The Barefoot Trend: Professional Runners Race Toward Minimalist Shoes
Posted by Jenn F. on Monday, January 28th, 2013
The argument makes intuitive sense: we evolved without shoes. Because of this, shoes only serve to alter our natural gait, something that millions of years have shaped to be maximally efficient and effective. Therefore, professional runners should ditch those bulky, cushioned trainers for the bare minimum: shoes that will protect the soles without altering the foot’s natural contact with the ground. I must admit that I’m skeptical about “barefoot” running. Sure, I see the logic of it, but I also see the injuries: stress fractures, puncture wounds, worn cartilage, and fallen arches. Are these a consequence of the minimalist shoes or is it something else? Are there other ways barefoot running might protect the feet and joints? Let’s explore the controversy.
Our ancestors didn’t run on pavement. This is always my first hesitation but, in truth, the body adjusts to increased impact by switching to a forefoot or midfoot strike, and by adjusting leg stiffness (this isn’t something you have to do consciously, it’s something your body should do automatically as you run.) So, pavement doesn’t end up being more damaging than grass. Besides, our ancestors probably ran on a variety of surfaces, including rock and tightly packed earth.
Running “barefoot” will cause injury. It seems to make sense but the data doesn’t back up this assumption. Barefoot runners (or runners who wear minimalist shoes) don’t seem to get injured more often. In fact, though the science is still inconclusive, there does seem to be some protective benefit to running this way. As the foot feels the ground, the body adjusts to the contour of the surface. Foot, calf, and thigh muscles grow accustomed to these constant minute adjustments. They get stronger. As we know, stronger lower body muscles often correlate with fewer injuries, especially injuries like stress fractures and twisted ankles. And, healthy running does seem to be about technique. If running barefoot influences that technique in a positive way (forefoot and midfoot over heel strikes), we may be on to something.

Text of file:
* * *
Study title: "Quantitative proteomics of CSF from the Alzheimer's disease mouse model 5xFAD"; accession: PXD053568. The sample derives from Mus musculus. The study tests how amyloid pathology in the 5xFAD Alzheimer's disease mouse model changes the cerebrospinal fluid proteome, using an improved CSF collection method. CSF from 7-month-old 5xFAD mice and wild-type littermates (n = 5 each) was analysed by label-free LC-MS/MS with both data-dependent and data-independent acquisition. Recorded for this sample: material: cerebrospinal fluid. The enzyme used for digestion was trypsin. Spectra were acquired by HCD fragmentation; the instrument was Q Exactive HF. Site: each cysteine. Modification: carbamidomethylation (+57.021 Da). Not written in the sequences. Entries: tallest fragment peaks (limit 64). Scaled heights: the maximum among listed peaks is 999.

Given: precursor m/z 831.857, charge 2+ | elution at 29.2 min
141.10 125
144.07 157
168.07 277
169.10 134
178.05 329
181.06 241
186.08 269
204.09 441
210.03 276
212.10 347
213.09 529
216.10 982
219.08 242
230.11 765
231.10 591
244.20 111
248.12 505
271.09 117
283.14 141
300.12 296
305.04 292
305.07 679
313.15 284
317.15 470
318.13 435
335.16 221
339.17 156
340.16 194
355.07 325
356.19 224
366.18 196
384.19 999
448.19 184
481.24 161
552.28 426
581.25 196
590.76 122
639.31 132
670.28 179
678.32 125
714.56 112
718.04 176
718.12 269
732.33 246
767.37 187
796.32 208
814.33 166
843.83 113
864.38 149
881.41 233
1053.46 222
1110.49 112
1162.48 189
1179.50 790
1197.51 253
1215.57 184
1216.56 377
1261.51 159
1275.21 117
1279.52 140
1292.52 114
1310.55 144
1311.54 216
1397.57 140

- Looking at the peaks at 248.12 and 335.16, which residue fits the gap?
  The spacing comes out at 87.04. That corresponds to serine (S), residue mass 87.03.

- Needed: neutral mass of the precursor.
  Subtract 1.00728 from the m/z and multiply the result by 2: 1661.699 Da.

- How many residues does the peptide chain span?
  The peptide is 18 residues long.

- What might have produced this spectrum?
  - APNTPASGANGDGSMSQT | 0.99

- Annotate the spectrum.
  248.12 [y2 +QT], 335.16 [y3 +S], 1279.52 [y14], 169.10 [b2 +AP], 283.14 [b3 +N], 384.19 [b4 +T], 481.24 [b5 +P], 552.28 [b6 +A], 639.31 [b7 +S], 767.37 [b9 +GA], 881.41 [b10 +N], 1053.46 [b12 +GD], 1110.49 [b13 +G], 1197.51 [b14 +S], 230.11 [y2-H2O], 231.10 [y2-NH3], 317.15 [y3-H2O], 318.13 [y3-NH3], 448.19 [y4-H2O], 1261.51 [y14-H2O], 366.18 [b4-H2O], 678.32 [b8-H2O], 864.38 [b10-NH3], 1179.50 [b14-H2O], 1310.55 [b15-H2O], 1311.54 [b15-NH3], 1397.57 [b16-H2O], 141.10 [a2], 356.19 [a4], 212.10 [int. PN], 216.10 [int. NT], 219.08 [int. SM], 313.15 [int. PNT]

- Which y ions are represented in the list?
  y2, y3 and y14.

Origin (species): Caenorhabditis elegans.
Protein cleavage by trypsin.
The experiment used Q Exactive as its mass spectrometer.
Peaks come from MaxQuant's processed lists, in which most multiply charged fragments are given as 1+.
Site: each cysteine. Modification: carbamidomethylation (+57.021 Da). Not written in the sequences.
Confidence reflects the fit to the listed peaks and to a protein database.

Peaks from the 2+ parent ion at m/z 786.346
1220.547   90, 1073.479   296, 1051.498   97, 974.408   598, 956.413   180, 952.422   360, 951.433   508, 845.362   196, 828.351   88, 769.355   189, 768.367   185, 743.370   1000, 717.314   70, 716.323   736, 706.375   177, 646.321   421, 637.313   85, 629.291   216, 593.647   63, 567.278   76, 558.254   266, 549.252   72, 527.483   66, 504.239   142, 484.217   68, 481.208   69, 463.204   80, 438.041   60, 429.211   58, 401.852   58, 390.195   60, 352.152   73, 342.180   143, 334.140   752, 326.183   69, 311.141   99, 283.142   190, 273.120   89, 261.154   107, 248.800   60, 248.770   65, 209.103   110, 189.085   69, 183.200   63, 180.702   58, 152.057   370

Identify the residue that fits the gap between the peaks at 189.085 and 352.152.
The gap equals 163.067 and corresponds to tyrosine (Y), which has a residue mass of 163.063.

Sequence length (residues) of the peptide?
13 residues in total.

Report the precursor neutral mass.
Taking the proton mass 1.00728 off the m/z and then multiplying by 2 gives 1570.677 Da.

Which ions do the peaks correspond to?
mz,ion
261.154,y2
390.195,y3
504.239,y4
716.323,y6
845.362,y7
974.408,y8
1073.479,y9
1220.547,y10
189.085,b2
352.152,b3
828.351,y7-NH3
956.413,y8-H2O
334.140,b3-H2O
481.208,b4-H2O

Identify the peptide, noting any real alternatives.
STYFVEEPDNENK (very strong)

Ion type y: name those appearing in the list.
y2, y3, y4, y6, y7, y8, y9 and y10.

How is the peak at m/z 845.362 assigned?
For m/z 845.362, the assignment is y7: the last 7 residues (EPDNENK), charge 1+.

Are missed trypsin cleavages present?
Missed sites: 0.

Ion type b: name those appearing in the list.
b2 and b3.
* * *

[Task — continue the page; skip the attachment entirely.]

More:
But where should I run? If you’re a professional runner, you’ll run where the races happen. This means you don’t have a lot of choice in the matter. While tracks may be ideal for the track star, if you’re a marathoner, city streets may not be as welcoming (beware of pebbles, metal pieces, glass, etc.) However, professionals do have control over where they train. Choose smooth surfaces and run in the daytime so you can watch for debris. And remember, hardness/softness doesn’t much matter. Barefoot runners adjust their gait to compensate.
Who shouldn’t run barefoot? Any professional with a foot injury or with numbness in his feet should avoid barefoot or “barefoot” running. If you can’t feel the road, you can’t compensate for its contours. This can be dangerous. Similarly, you should always wear protective shoes in cold weather.
If you have any foot problems or pain, contact The Center for Podiatric Care and Sports Medicine. Dr. Josef J. Geldwert, Dr. Katherine Lai, Dr. Ryan Minara and Dr. Mariola Rivera have helped thousands of people get back on their feet. Unfortunately, we cannot give diagnoses or treatment advice online. Please make an appointment to see us if you live in the NY metropolitan area or seek out a podiatrist in your area.